Mike de Kock’s RUSSIAN SAGE looks a goodf bet in the Mayfair Handicap over a mile on turf (race 7). These South African Group performers have been let in too lightly by the UAE handicapper, and Russian Sage is coming out of the Durban July Stakes (G1), like previous Carnival winners Silver Mist and Strategic News. He was seventh in the Durban July, but beaten only 3 ½ lengths, and this smart son of Jallad had previously landed the Cape Derby (G1) and Daily News Stakes (G1), both over 1 ¼ miles. Today’s mile trip should not be a problem. Russian Sage ran close to his best when second on this distance in the Cape Guineas (G1) just over a year ago. He is an incredibly game and consistent performer with a 43% strike rate, and sure to have bigger tasks at Nad Al Sheba in his sight soon. He’ll he tough to beat.

A possible each-way / win & show bet in the same race is the ex-Godolphin runner EMIRATES SKYLINE, now trained by Abdulla bin Huzaim and regularly ridden by former UAE champion Willie Supple. I do not like backing horses coming back after just six days rest at this meeting but there are a few plus points about Emirates Skyline. He was well beaten behind Silver Mist (G3 winner since) on opening day, and moved forward by leaps and bounds when fourth to Strategic News over this course and distance last week. Emirates Skyline landed the Rose Bowl Stakes over 1 ¼ miles at Epsom last year and he is probably best over that trip. Still, keep an eye on him. He is fairly treated by the weights and could be a massive price. Win, lose or draw, I will have his name in the notebook for future events.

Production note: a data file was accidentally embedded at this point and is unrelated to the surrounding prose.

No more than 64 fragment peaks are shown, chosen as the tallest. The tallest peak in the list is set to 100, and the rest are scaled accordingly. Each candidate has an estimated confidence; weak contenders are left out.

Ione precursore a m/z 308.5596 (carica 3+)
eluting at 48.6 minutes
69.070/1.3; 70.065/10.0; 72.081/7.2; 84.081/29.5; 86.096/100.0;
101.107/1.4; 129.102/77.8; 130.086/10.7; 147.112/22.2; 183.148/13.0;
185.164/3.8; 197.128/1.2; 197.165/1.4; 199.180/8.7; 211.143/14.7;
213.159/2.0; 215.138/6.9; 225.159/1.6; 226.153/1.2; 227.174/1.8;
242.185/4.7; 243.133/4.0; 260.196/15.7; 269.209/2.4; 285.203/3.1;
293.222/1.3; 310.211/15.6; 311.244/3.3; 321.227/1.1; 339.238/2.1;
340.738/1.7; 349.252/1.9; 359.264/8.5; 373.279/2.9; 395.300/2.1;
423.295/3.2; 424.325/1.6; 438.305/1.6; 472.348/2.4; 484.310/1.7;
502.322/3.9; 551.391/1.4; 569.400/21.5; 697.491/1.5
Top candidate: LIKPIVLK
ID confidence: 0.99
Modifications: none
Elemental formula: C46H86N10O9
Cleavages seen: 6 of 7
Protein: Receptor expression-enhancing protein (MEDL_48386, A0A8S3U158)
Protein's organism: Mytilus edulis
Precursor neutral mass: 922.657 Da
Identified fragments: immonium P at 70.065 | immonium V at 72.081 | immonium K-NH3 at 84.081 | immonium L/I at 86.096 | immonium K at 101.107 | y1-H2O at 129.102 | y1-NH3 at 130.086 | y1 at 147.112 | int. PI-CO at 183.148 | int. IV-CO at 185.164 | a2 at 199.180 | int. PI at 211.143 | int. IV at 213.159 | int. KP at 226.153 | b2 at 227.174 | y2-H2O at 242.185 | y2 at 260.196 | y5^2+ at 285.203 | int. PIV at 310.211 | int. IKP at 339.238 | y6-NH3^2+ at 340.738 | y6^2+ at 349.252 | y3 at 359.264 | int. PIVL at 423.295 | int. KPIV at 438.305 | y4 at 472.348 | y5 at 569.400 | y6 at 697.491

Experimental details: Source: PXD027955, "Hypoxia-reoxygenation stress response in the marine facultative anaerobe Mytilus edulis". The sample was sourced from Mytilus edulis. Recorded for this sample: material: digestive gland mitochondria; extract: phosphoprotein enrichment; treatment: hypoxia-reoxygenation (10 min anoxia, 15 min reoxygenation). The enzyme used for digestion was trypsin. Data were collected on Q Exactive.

David Elsworth is in Dubai with a couple of horses, and his seven-year-old gelding NOTA BENE is worth a second glance in the 6-furlong Oxford Handicap (race 2). Set to be ridden by young William Buick, Nota Bene will be making his first start since last July, when he was fifth in what was one of the best sprints staged at Great Leighs in 2008. He finished just 2 ¾ lengths behind the winner Ceremoneal Jade, who went on to beat ASSET in the autumn. Nota Bene had won at Great Leighs previously, and he did so after a long layoff. I have followed this horse since his younger days and he runs well fresh.